Flying photographer George Steinmetz shows how we’re impacting the planet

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Written by Stephanie Bailey, CNN

Flying hundreds of feet above the ground in a motorized paraglider, George Steinmetz has photographed the world’s most remote environments from the sky.

Over the past four decades, Steinmetz has captured pictures from the mega dunes of the Namibian desert to rice paddies in Yunnan Province, southwest China.

Each location was unique, but the Steinmetz noticed a common theme — humans were changing the planet.

He could see how even the most isolated places had been damaged and their wildlife decimated as they were exploited for resources.

After a 2018 New York Times Magazine assignment that sent him to every continent to document climate change, Steinmetz decided to put together a book, collecting images spanning his whole career. “Human Planet” chronicles our impact on the environment and the solutions we have come up with to try to save it.

A life-changing trip

After graduating college in 1979 with a degree in geophysics, Steinmetz, who was born and raised in California, decided to hitchhike around Africa. On his travels he fell in love with photography. While riding on trucks and trains, he had the idea of capturing photos from above.

“I started to fantasize, and I thought it would be really cool if I could get a little higher and I could fly over those landscapes, kind of bird height,” he said. “Then I could understand the physical geography of the continent.”

In 1997, Steinmetz purchased his first motorized paraglider and set off to take pictures of the Sahara Desert. After that, Steinmetz, now 62, spent some 15 years flying over every extreme desert in the world.

He went on to survey and photograph forests, oceans, cities and farmland, first by combing through maps looking for interesting features, then using satellite data provided by NASA. Today, he says he uses Google Earth.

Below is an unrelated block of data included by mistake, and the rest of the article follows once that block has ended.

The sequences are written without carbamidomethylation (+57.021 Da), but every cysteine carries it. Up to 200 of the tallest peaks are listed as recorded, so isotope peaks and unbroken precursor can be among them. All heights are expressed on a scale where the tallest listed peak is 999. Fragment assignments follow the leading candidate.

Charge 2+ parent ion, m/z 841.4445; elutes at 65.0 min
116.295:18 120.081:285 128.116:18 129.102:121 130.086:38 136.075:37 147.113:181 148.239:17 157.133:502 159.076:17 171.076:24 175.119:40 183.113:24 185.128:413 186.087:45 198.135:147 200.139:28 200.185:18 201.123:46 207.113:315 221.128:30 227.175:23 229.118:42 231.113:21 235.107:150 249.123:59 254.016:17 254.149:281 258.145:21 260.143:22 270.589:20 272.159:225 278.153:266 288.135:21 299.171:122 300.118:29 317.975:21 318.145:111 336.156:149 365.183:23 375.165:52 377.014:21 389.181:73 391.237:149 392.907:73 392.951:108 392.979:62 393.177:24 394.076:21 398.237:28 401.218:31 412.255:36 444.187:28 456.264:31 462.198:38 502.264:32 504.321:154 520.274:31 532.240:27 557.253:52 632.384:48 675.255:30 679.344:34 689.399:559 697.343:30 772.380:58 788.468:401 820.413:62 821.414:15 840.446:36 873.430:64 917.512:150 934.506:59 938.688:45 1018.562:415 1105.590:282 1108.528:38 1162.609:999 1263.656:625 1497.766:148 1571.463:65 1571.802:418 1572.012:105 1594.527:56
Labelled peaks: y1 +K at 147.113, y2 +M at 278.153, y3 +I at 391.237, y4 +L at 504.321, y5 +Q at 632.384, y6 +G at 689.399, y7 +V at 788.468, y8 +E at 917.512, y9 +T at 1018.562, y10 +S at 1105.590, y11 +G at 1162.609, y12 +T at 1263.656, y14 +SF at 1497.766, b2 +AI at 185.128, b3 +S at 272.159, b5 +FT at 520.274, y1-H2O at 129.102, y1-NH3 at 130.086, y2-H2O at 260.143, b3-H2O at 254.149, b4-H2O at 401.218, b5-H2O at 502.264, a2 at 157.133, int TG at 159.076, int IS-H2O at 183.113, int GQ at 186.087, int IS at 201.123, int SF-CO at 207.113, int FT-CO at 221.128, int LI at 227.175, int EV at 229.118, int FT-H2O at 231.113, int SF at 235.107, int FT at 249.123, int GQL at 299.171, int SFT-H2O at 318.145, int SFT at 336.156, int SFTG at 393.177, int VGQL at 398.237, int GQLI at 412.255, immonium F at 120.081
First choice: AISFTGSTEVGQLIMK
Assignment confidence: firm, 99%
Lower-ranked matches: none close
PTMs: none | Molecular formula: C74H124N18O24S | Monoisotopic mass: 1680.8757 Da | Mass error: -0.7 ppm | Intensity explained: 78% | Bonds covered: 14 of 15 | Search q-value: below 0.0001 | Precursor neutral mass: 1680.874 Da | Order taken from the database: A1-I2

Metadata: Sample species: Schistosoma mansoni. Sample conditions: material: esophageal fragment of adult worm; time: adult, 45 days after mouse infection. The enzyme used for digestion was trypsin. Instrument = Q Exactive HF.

“As an observation platform, it’s incredible,” said Steinmetz. “You have an idea, but you get up and it’s always different and that difference is actually what makes it interesting.”

The accidental environmentalist

This bird’s-eye view of the world allowed Steinmetz to witness — and document — the ways humans have changed the planet.

“When I started looking around the deserts, I perceived them as the most static and sterile environments in the world, but I started to see that even deserts were having severe environmental impacts,” he explained. “You’d see how over-exploited they were.”

The photographer says he didn’t intend to document climate change, but his archive of work made humanity’s footprint undeniable.

Steinmetz says one of the most dramatic examples he has photographed is the Dead Sea. The water level here is falling by about a meter a year as the rivers feeding the salt lake are drained for irrigation and industry. He has also captured the effects of climate change on the Maldives, which are threatened by rising sea levels.

“I didn’t really set out to be an environmentalist, I was just a young guy who was curious about the world,” explained Steinmetz. “Some of these pictures were taken years apart but you start connecting the dots and the larger impact of humans on the planet becomes apparent.”

Sustainable solutions

But as well as seeing how fragile the Earth can be, Steinmetz has learned that humans have the capacity to find solutions and live in harmony with the environment.

“It’d be foolish to underestimate the creativity of humans,” he said. “Our creativity is extraordinary and if we focus on that I don’t see why solutions can’t be found.”

Steinmetz has photographed innovations from vertical farming — a method of growing food without soil or natural light in vertically stacked beds — to renewable energy sources such as wind turbines and solar panels.

While he notes not all the solutions are perfect, he believes technologies will improve.

“Solar didn’t start out being economic … but now prices are dropping and the technology has evolved, and it is very price competitive,” he said.

Recently, Steinmetz has started using drones instead of his paraglider and hopes to continue to chronicle climate change.

“I hope people realize we have to make some compromises,” he said. “I think everybody has to dial back and look at the Earth, otherwise we are not going to have much left.”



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